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[sci.astro] Cosmology (Astronomy Frequently Asked Questions) (9/9)
Section - I.04. What do people mean by an "open," "flat," or "closed" Universe?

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These different descriptions concern the future of the Universe,
particularly whether it will continue to expand forever.  The future
of the Universe hinges upon its density---the denser the Universe is,
the more powerful gravity is.  If the Universe is sufficiently dense,
at some point in the (distant) future, the Universe will cease to
expand and begin to contract.  This is termed a "closed" Universe.  In
this case the Universe is also finite in size, though unbounded.  (Its
geometry is, in fact, similar to the *surface* of a sphere.  One can
walk an infinite distance on a sphere's surface, yet the surface of a
sphere clearly has a finite area.)

If the Universe is not sufficiently dense, then the expansion will
continue forever.  This is termed an "open" Universe.  One often hears
that such a Universe is also infinite in spatial extent.  This is
possibly true; recent research suggests that it may be possible for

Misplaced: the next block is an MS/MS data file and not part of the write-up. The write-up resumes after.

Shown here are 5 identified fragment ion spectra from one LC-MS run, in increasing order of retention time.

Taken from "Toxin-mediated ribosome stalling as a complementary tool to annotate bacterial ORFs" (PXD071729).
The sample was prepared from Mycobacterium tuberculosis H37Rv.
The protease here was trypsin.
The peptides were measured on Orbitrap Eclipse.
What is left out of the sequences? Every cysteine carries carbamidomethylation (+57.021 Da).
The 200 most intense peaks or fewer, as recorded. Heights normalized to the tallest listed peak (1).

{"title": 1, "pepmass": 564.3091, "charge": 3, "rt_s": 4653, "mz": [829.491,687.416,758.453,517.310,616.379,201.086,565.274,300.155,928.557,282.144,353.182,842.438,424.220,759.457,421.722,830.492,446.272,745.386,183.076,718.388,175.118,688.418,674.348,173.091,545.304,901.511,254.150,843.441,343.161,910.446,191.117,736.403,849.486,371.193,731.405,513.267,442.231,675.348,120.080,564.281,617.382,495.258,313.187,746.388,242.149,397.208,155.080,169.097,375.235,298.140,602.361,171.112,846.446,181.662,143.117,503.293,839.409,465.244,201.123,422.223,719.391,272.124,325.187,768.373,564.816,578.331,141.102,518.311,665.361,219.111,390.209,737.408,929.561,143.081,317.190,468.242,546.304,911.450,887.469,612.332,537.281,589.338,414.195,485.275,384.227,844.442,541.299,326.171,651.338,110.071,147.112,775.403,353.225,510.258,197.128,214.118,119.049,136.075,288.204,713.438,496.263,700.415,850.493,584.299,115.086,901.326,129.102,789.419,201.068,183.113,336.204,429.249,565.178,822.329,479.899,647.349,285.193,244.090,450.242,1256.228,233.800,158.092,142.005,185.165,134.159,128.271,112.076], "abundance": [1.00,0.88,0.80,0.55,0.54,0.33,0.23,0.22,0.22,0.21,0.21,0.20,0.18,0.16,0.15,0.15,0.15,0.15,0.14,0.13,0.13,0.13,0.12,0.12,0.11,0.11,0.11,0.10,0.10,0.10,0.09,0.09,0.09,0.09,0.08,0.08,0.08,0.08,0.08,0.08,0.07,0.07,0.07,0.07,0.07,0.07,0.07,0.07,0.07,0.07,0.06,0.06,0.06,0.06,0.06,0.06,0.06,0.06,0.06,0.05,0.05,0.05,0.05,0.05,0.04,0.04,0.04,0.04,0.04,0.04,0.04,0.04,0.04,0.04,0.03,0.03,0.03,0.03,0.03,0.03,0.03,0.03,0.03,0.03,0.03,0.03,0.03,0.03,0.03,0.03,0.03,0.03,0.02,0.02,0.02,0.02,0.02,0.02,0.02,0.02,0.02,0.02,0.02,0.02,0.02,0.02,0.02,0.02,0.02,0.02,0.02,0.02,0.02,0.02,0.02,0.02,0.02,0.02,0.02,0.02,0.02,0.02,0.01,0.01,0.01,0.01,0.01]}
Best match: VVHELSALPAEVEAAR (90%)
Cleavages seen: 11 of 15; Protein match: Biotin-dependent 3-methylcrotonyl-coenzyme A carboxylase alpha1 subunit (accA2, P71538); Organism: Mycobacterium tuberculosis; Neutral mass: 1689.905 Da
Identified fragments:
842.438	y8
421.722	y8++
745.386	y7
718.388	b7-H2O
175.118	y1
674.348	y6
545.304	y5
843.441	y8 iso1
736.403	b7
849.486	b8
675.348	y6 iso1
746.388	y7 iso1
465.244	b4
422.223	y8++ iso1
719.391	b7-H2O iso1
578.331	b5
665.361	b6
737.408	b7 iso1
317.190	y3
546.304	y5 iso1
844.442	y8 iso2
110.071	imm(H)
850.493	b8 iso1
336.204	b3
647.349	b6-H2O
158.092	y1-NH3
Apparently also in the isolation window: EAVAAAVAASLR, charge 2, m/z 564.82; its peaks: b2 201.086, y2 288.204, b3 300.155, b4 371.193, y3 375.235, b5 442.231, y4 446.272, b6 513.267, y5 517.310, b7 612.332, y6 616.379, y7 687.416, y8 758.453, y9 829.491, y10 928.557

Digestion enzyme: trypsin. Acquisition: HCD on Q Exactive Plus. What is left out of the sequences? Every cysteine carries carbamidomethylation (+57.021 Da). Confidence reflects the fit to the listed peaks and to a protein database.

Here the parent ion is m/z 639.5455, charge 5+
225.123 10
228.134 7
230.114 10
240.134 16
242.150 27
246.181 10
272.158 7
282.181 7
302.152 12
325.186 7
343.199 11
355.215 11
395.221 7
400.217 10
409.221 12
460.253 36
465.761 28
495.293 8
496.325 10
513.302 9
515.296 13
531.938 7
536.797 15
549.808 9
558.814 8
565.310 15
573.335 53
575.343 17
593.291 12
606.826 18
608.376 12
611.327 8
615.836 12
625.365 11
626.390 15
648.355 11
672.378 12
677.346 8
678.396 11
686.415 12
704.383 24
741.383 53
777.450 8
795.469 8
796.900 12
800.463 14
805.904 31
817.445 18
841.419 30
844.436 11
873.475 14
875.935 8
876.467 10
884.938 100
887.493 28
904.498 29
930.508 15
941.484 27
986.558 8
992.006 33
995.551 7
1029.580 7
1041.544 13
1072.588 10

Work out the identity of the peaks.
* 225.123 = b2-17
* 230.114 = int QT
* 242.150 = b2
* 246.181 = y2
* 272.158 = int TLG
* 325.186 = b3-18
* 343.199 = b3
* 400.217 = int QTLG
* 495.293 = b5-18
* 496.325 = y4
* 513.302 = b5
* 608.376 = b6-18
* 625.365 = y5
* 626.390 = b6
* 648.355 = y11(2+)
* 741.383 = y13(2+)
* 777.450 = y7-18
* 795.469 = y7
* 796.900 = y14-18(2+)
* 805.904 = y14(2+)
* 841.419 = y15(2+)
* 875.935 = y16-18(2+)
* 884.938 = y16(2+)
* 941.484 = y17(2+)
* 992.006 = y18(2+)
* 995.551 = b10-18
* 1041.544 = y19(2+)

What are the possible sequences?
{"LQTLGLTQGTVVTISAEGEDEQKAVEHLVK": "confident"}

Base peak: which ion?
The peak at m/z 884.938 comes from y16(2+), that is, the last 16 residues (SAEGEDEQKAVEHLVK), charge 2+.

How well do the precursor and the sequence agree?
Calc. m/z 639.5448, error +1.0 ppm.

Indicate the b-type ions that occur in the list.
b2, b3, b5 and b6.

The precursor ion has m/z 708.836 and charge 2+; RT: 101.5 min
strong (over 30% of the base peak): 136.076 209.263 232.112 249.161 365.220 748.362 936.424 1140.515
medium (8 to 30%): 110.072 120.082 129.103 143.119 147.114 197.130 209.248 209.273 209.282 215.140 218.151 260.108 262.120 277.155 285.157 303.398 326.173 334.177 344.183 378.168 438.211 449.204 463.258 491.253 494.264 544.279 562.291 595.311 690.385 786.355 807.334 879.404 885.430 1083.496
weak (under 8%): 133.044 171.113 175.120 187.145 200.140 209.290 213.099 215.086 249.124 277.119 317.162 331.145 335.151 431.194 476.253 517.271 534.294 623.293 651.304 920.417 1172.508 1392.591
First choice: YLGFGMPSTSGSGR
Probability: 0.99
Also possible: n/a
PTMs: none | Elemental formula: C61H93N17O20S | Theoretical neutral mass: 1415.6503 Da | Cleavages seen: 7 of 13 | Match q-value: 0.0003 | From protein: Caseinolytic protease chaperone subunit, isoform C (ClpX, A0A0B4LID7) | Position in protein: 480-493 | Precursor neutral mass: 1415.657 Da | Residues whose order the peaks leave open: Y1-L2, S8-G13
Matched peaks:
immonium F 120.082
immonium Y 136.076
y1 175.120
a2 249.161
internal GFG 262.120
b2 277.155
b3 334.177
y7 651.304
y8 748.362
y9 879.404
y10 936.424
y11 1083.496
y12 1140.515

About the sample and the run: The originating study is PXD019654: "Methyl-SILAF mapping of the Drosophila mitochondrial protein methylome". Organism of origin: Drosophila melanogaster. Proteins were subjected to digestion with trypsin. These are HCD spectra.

the Universe to have a finite volume, yet expand forever.

One can also imagine a Universe in which gravity and the expansion are
exactly equal.  The Universe stops expanding only after an infinite
amount of time.  This Universe is also (possibly) infinite in spatial
extent and is termed a "flat" Universe, because the sum of the
interior angles of a triangle sum to 180 degrees---just like in the
plane or "flat" geometry one learns in (US) high school.  For an open
Universe, the geometry is negatively curved so that the sum of the
interior angles of a triangle is less than 180 degrees; in a closed
Universe, the geometry is positively curved and the sum of the
interior angles of a triangle is more than 180 degrees.

The critical density that separates an open Universe from a closed
Universe is 1.0E-29 g/cm^3.  (This is an average density; there are
clearly places in the Universe more dense than this, e.g., you, the
reader with a density of about 1 g/cm^3, but this density is to be
interpreted as the density if all matter were spread uniformly
throughout the Universe.)  Current observational data are able to
account for about 10--30% of this value, suggesting that the Universe
is open.  However, motivated by inflationary theory, many theorists
predict that the actual density in the Universe is essentially equal
to the critical density and that observers have not yet found all of
the matter in the Universe.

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